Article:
There are two reasons why I’m putting this down as the, hands-down, best travel board. For starters, the versatility I mentioned above means that if you can only take one board on a trip (airline fees are often very expensive), this one will cover you for the vast majority of conditions you’re likely to encounter. The other component is that, while Lost/Mayhem designed this board, this version is made with Lib Tech’s “Eco Impact” technology. This includes thermo-molding in items like the board’s high-strength carbon stringer, magnesium fiber, plant-based resin, and honeycomb panels. That may all sound buzzwordy, but the result is a board that’s generally regarded as the strongest on the market. There are videos of these things being backed over by trucks and coming out just fine. I wouldn’t try that myself, but the point is this board is very hard to ding or crease, and should stand up to the rigors of trunks and luggage compartments better than most. For that toughness, it still has a very pleasing flex. It’s borderline sorcery.
Best Groveler: Firewire Sweet Potato — $860
This is the shortest, fattest board I have ever surfed. I rode the 5’6” version (seven inches shorter than I am!), and honestly, I probably should have gone down to 5’4”. That’s because the nearly 38 liters of volume felt a bit too floaty. It’s so short that I kept popping up with my weight too far forward and sinking the nose, like a noob. Honestly, it was a bit disorienting. But once I adjusted and put myself all the way at the tail of the board, this thing came alive, and it could catch just about anything.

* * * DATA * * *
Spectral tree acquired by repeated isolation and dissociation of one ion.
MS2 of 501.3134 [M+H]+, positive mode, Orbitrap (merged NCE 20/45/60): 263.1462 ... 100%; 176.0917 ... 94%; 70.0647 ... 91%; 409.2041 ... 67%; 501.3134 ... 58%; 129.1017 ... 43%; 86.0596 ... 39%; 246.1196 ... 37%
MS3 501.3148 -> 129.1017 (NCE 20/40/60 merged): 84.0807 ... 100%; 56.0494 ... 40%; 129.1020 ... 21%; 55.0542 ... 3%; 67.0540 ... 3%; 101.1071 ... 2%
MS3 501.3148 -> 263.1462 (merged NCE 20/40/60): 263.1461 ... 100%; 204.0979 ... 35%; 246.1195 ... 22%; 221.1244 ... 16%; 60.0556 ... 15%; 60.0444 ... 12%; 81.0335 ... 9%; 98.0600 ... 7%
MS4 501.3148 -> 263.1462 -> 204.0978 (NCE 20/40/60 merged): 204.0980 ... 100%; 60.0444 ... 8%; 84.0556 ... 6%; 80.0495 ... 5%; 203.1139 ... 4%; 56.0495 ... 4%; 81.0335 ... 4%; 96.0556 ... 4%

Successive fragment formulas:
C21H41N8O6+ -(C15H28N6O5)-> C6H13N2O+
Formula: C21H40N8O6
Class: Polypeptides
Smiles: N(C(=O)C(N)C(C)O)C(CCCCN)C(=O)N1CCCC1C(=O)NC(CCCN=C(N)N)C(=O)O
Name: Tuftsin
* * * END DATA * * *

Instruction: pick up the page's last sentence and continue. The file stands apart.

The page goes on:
Because of the extreme width (and potato-like shape), the board gets on a plane with minimum effort and just glides over flat sections. On a small day, I was able to surf through a pier for the first time in my life, making me feel like I was in the old T & C Surf Designs Nintendo game. Because the board is so short, it fits in the curve of even very small waves and still allows you to do turns without catching an edge. The board is made with Firewire’s Helium technology, which could give Lib Tech a real run for its money when it comes to durability. That said, the Helium construction plus its thickness made this the stiffest board I’ve ever surfed, which took some getting used to. The Sweet Potato is most definitely a small-wave specialist, and I started to struggle once waves got up to about four feet, but if you live in a place where shin-to-waist high waves are frequently on offer, this is a fantastic tool for getting out in the water when your standard shortboard isn’t going to work.